The home or car of the future have long been staples in the imagination of people everywhere. Visions of a simpler, healthier, more automated and efficient lifestyle have been portrayed in print, animated cartoons and even full length documentaries for decades. At the time they are made the predictions are bold and far reaching yet within just a few short years the stuff of imagination begins to become reality. The process always begins with incremental steps and then matures over time as the technology necessary becomes available. In the 1950’s Monsanto partnered with Disney to build a house of the future. At the time plastics were a new and innovative material with seemingly endless possibilities. One of the features of their home of the future was plastic coated electrical wiring. Today we couldn’t imagine electrical wiring any other way.
Seeing all of these innovative ideas come to life is really exciting and perhaps one of the biggest draws for tens of thousands of people to attend the annual Consumer Electronics Show (CES). Catchy was present at last week’s event in Las Vegas and there was no shortage of innovation. From the keynotes to the expo floor new products and services were on display. In previous years there would be one dominant new thing that everyone seemed to be promoting as new and great. A few years ago it was 3D TVs, then the next year everyone had their own premium headphone offering. This year however there was a common theme that connected most of the individual pieces. That theme is commonly referred to as the Internet of Things.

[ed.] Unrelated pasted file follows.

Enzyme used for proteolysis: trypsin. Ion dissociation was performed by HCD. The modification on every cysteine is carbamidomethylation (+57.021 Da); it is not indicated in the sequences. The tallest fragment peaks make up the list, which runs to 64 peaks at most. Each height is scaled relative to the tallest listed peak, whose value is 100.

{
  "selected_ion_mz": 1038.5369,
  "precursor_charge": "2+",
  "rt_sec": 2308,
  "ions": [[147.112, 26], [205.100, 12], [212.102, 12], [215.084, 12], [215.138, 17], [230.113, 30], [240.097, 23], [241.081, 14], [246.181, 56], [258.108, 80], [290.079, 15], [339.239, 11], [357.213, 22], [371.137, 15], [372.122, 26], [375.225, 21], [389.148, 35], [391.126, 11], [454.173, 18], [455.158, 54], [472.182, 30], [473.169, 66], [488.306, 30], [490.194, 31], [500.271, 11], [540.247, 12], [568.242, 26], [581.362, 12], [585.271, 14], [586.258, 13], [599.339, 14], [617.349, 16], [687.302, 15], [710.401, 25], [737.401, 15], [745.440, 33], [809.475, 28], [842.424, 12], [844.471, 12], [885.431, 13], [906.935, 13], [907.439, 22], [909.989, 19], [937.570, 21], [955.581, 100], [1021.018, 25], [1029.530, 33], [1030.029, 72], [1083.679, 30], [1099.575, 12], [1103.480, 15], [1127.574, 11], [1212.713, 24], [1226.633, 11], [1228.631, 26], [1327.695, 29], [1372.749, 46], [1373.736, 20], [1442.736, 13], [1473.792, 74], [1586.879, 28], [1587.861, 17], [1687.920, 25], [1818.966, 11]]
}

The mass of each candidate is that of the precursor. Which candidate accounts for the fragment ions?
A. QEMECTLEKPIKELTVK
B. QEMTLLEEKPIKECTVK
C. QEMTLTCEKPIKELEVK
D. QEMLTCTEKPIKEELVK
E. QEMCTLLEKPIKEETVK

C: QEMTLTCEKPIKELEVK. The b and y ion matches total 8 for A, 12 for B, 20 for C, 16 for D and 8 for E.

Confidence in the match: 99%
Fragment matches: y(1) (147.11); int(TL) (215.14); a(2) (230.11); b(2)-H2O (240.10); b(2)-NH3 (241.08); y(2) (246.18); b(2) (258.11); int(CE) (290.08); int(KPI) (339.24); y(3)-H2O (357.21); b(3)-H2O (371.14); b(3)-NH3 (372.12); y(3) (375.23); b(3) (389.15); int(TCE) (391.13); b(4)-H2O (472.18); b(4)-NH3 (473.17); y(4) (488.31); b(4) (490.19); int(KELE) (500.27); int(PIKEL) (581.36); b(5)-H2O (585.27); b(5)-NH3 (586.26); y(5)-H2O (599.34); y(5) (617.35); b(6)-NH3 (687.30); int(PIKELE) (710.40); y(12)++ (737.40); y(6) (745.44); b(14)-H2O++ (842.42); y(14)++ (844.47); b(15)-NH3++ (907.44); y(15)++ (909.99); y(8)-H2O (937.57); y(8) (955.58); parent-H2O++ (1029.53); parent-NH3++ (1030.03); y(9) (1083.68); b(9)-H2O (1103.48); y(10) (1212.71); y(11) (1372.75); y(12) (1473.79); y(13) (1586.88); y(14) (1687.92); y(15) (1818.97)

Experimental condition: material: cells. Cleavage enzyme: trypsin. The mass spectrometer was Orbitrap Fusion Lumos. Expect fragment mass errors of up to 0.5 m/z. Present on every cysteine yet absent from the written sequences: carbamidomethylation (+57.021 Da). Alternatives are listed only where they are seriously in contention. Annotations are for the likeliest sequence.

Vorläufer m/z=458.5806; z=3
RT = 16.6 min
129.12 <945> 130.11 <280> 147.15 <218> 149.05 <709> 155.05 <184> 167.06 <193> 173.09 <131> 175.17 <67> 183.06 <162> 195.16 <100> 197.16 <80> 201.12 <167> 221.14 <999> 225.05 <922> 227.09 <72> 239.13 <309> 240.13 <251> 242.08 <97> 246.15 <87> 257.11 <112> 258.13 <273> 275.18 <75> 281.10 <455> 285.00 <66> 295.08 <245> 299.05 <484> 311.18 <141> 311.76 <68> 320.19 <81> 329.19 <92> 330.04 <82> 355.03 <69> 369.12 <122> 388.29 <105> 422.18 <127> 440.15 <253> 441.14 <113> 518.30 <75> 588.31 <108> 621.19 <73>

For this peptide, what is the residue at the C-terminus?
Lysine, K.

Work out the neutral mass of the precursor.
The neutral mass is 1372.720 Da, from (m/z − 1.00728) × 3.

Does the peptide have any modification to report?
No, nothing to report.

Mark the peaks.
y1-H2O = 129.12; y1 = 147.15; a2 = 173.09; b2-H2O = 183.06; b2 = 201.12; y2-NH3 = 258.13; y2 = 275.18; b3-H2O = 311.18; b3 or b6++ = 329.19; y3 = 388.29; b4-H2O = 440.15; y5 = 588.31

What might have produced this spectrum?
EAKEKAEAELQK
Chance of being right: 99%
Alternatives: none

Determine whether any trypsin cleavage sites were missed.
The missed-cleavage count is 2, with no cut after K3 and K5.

The Internet of Things is defined by Wikipedia as “the interconnection of uniquely identifiable embedded computing devices within the existing internet infrastructure”. CES this year was flooded with devices that connect and communicate to truly begin enabling the kind of automation and simplicity envisioned in all of those documentaries and publications looking to the future. Smart watches, jewelry, clothes washers and dryers, kitchen appliances, furniture, televisions, speakers, cars, windows, doors, and yes, entire home solutions for monitoring and managing all of it. Some of the technology you can wear attached to a shoe lace while others needed a much larger space, like a garage, and the applications ranged from your safety to your entertainment and even your exercise.
All of this diverse innovation of connected things has given rise to thousands of new companies and hobbyists dedicated to building these things. As a result certain industries like 3D printing are seeing huge growth due to the convenience of rapid prototyping from your desktop at home or work. The AT&T Dev Summit Hackathon we wrote about last week demonstrated the interest and innovation from individuals who attended and competed for fantastic cash prizes. Companies like Harman who make some of the world’s best audio solutions have begun their own connected development programs.
The momentum towards this new developer and maker space is undeniable. In the end, the size of the device or its application isn’t what it’s all about. What it all comes down to, is whether it makes one’s quality of life better and whether you as a developer or business are positioned to take advantage of the opportunities ahead. One of the ways to make sure you’re connected to those opportunities as a developer is to register with the Catchy Developer Bank. As a company, contact us to see how we can help your business be even more successful.
An electric high performance sports car sponsored by Nvidia.